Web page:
Forget the HD remake: what Final Fantasy VII really needs is a 2D remake. Just ask Lucas Brown, an Australian web developer who is building his very own two-dimensional slice of Square’s classic role-playing game, one sprite at a time.
Although he doesn’t plan to re-create every scene in FFVII, Brown says he’s remade the menu and battle systems in “excruciating detail”, and he’s hoping to have at least the first mission finished and playable in the near future.
Brown, 23, says he’s been working on this project on and off since 2008. He’s developing the “demake” in RPG Maker 2003, using a customised scripting language to painstakingly re-create every Final Fantasy VII mechanic, from enemy AI to limit breaks. (A website called qhimm helped him determine the fine details of most of these mechanics.)
“Over the years I’ve seen many people attempt a 2D remake of FFVII and fail, so I thought I’d try do it right,” Brown told me in an email. “My core goal is to make the FFVII that would’ve existed if it was developed in 2D instead of 3D.”
Brown has released a couple of videos to show off his progress. One video showcases combat:
(The music, by the way, is dumped straight from the PC version of Final Fantasy VII — “I’m probably the only person whose glad the PC version of FF7 used midis,” Brown said.)
Another features a clip from FFVII‘s iconic opening scene:
Sadly, we might not see too much more than this — Brown says progress has slowed recently. “I now work full time and have a girlfriend I care about, so I’m very particular with what gets to occupy the remainder of my time,” he said. “I want to start developing my own games that I have the rights/ability to release on Steam or Android/iOS, so my remake is on the back burner, although I do return for it from time to time when the motivation strikes. Its actually very likely when your article is released that I’d get the surge of enthusiasm I need to finish it off!”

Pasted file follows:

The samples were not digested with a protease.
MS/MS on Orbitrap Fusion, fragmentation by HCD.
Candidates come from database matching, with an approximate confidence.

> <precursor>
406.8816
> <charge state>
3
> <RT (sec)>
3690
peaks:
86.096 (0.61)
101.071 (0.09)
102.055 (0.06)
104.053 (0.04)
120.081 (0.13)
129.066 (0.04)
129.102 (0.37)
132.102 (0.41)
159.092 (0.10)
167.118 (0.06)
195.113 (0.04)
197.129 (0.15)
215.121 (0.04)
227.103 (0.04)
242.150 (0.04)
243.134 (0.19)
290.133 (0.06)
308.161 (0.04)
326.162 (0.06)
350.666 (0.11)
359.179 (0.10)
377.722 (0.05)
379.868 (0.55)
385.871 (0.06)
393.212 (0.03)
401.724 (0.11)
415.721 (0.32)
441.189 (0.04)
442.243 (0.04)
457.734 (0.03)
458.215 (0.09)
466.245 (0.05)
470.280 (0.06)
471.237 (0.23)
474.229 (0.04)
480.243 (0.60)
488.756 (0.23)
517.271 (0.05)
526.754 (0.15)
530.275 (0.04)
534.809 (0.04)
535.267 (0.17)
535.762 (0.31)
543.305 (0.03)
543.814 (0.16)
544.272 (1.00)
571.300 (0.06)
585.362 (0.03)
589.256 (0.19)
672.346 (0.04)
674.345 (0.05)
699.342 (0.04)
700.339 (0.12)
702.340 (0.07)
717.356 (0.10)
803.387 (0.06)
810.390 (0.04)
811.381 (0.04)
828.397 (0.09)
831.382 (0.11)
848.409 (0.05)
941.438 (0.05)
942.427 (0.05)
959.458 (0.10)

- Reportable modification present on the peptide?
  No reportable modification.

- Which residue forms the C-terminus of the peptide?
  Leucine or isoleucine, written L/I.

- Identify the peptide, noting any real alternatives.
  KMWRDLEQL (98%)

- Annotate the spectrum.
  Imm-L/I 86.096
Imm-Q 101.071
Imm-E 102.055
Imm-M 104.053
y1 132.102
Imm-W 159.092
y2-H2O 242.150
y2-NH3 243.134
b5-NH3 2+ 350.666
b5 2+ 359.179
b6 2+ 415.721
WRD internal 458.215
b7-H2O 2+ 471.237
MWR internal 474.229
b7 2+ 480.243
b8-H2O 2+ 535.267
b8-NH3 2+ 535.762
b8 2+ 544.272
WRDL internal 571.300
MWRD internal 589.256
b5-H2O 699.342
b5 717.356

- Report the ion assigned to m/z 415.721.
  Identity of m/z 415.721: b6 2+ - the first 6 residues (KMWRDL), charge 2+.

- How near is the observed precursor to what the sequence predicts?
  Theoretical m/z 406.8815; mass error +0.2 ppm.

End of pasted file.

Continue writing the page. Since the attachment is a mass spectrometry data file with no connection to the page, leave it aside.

To recreate each scene in RPG Maker, Brown says he draws each background by hand, one pixel at a time. Here, for example, is an in-progress outline of the inside of one Midgar reactor:
It’s a time-consuming process, and as appealing as it may be to imagine playing all of Final Fantasy VII in glorious 2D, Brown admits he’ll probably never remake the whole game.
“I’d say recreating the entire game was my dream more than my goal,” he said. “The game has over 700 scenes, and the process for replicating each one takes me at least a week — you just need simple maths to work out how long it would take me, and this is ignoring the additional time needed for character and enemy sprites.
“I still want to finish the bombing mission to make a complete package of ‘what it might’ve been like,’ but my progress on this is glacial — the work left on this is Barret’s battle animations, a few enemy sprites and about seven more scenes.”
Brown says he’s not too worried about Square Enix’s lawyers coming after him, like they went after the fanmade Chrono Resurrection, a three-dimensional remake of Chrono Trigger that was shut down a few years ago.
“When you look at Square’s actions they’re pretty inconsistent,” Brown said. “Most projects that infringe on Square’s IP go completely unnoticed, and it’s only a few high profile ones that get slapped down. I’ve just been trying not to post any definitive timeline as that seems to be what actually draws Square into action.”
“My personal goals have already been satisfied,” Brown said. “I gained experience designing/implementing complex game mechanics, and I answered my question of if you can really make a 2D game feel like its 3D counterpart (hint: it’s yes!).”